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Research project

PROMPPT Management of Opioids and Persistent Pain (MOPP) Study

Project overview

The MOPP study is part of an NIHR funded research programme called PROMPPT, (Proactive clinical Review of patients taking Opioid Medicines long-term for persistent Pain led by clinical Pharmacists in primary care Teams)

Background and study aims
Researchers are working with GP practices on a research study to develop new ways to improve care for patients with long term pain (also called persistent or chronic pain) who are regularly prescribed opioid medicines. Opioid medicines (also known as ‘opioids’) are a group of drugs that are commonly prescribed for pain. Morphine is the best-known opioid medicine and codeine, tramadol and oxycodone are opioids too. Sometimes opioids are mixed with paracetamol, for example co-codamol, co-dydramol and tramacet. Opioids may be prescribed as tablets, capsules, liquids, or patches. Guidelines say opioid medicines should be reviewed regularly, but this doesn’t always happen and many patients with long-term pain struggle to get the help they need. Pain reviews may be conducted by a GP or by another healthcare professional, for example a nurse or a pharmacist in the general practice team. GP practices are invited to take part in this study because the general practice team includes a practice pharmacist, who works in the practice for at least one half-day per week. Practice pharmacists have completed specialist training to provide expert support on medicines and are becoming more involved in reviewing patients on regular medicines for long-term health problems.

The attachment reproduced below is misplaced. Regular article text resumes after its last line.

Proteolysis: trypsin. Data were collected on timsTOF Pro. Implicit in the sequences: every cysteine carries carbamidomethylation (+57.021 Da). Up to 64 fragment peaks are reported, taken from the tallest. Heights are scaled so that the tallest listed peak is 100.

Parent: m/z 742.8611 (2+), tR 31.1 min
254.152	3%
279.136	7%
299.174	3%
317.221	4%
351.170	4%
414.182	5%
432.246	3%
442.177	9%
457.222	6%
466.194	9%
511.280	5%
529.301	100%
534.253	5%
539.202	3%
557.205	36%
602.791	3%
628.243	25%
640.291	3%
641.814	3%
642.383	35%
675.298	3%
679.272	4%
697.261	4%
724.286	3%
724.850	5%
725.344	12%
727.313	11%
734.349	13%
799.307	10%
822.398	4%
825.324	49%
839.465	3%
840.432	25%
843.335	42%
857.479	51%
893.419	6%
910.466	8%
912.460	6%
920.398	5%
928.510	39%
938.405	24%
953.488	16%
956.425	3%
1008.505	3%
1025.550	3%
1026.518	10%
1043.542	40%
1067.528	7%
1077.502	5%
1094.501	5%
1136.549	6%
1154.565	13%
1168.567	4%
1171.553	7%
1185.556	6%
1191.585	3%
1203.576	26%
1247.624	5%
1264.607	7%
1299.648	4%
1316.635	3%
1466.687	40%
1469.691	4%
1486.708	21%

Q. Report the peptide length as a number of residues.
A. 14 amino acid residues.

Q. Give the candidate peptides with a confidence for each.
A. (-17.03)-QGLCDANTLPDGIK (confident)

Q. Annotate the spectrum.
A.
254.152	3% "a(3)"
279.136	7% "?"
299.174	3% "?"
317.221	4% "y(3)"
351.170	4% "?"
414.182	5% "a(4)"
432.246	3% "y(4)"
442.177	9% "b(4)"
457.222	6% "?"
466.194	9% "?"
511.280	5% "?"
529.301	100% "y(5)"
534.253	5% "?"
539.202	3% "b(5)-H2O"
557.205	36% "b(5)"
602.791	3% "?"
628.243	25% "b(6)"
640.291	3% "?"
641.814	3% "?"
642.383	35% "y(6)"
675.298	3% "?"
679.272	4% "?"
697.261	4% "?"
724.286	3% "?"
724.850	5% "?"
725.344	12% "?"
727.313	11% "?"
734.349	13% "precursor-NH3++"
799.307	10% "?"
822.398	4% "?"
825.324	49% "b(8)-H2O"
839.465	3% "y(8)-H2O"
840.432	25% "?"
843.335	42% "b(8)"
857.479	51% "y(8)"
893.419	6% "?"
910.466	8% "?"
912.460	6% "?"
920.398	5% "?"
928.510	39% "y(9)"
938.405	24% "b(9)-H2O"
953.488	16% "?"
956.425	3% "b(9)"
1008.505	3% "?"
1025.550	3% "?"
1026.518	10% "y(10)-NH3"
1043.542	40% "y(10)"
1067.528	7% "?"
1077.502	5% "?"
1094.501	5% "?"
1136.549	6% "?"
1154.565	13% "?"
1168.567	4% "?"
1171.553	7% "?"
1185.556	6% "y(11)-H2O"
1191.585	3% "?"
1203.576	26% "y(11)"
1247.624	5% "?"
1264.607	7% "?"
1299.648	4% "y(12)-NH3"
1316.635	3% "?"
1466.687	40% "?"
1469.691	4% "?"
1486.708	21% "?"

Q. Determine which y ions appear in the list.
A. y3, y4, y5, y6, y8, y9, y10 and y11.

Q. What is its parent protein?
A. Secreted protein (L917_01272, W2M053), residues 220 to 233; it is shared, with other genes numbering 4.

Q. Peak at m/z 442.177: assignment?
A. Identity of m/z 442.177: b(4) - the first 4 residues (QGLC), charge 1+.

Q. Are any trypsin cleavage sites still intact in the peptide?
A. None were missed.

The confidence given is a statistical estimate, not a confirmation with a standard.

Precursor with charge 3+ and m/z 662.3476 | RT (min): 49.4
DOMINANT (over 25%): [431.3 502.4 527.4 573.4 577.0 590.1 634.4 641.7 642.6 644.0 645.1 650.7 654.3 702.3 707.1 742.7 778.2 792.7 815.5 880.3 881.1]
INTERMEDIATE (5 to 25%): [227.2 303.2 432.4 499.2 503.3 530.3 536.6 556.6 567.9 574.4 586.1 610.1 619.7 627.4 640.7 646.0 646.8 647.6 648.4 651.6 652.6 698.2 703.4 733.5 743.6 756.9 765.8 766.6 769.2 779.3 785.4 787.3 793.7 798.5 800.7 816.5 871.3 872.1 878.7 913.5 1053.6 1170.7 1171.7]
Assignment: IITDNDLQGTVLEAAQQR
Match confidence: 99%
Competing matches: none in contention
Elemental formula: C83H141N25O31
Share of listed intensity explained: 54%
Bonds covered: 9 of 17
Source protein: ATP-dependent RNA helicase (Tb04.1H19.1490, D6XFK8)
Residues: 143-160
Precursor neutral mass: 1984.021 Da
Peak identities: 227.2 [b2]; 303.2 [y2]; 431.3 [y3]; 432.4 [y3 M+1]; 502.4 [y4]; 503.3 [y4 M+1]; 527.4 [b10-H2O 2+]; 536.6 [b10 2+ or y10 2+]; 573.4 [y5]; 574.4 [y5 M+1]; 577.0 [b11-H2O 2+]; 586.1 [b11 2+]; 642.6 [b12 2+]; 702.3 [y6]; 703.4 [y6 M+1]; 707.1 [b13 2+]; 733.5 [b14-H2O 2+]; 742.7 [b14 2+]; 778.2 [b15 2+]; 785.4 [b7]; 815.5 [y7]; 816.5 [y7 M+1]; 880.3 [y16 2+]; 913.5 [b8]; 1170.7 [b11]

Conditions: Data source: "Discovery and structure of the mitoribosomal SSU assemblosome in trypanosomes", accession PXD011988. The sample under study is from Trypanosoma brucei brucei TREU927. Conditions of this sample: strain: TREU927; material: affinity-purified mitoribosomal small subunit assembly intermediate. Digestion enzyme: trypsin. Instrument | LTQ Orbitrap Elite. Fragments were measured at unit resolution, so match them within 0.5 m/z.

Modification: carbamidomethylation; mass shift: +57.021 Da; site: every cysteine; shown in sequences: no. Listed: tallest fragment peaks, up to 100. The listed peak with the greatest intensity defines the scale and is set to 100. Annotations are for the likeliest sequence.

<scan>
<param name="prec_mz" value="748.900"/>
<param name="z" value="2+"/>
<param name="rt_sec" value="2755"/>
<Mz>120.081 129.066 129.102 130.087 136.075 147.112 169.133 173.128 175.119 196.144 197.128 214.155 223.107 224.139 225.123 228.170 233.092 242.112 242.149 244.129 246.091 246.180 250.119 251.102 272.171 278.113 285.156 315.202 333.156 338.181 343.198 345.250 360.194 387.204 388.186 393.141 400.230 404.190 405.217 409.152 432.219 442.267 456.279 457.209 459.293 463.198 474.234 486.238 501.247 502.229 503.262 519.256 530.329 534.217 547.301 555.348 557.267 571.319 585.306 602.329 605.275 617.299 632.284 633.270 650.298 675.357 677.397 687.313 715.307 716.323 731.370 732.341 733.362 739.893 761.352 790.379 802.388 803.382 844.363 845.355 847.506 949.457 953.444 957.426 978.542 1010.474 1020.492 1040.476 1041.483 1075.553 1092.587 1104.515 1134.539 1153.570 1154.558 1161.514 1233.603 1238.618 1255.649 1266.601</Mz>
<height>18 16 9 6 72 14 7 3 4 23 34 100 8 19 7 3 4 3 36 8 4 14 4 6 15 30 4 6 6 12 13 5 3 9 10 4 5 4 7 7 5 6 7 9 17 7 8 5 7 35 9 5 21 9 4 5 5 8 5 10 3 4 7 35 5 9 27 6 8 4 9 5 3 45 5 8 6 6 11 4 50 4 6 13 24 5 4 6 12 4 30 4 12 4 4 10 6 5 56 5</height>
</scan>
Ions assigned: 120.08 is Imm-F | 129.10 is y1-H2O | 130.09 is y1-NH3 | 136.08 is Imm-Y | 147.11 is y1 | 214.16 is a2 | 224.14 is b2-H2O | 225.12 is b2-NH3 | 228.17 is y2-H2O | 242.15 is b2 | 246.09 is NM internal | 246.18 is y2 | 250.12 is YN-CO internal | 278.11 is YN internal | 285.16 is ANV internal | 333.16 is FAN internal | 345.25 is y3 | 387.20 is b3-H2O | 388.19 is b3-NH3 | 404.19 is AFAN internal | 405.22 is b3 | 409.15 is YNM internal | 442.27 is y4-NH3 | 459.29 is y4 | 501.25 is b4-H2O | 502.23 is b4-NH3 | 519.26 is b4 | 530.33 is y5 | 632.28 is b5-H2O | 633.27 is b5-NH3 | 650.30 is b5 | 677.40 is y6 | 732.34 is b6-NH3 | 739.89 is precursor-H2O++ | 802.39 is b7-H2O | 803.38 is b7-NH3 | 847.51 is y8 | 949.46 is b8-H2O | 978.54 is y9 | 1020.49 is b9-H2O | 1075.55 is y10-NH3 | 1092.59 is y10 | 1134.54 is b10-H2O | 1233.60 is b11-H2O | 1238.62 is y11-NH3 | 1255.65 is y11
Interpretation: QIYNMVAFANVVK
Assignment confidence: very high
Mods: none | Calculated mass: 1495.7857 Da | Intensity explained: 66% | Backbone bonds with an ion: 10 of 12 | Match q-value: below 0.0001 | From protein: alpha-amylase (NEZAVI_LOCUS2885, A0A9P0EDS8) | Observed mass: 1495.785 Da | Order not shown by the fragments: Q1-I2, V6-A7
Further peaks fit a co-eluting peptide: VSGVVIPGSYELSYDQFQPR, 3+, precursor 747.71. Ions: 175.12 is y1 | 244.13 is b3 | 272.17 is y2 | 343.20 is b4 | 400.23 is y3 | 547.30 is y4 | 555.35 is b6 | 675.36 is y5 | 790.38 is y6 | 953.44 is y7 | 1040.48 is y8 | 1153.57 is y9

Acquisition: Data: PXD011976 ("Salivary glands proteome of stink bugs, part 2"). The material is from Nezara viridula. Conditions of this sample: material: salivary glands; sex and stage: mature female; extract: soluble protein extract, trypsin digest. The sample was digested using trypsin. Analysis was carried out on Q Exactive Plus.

Who can participate?
Adults aged over 18 years in participating GP practices with persistent pain prescribed any opioid analgesic for at least 6 months and issued an opioid prescription in the last 2 months.

What does the study involve?
In the MOPP study, the researchers will collect health information on over 800 people who are prescribed opioid medicines for long term pain, from lots of different GP practices in England. The practices may invite patients for a pain review with the practice pharmacist. Patients who agree to take part in the MOPP study and then go on to attend a pain review with their practice pharmacist will, if they give permission to be contacted again, be invited to take part in a related study called MOPP-2, to find out more about their experiences of the pain review. The results of this study will help improve how pain reviews for patients taking opioid medicines are conducted in the future.


Lead researcher

Professor Miriam Santer

Professor of Primary Care Research

Research interests

  • Self-management of long-term conditions
  • Primary Care Dermatology - particularly eczema, acne and cellulitis
  • Mixed methods research including development and evaluation of complex interventions
Connect with Miriam
Other researchers

Professor Paul Little

Professor in Primary Care Research
Connect with Paul

Research outputs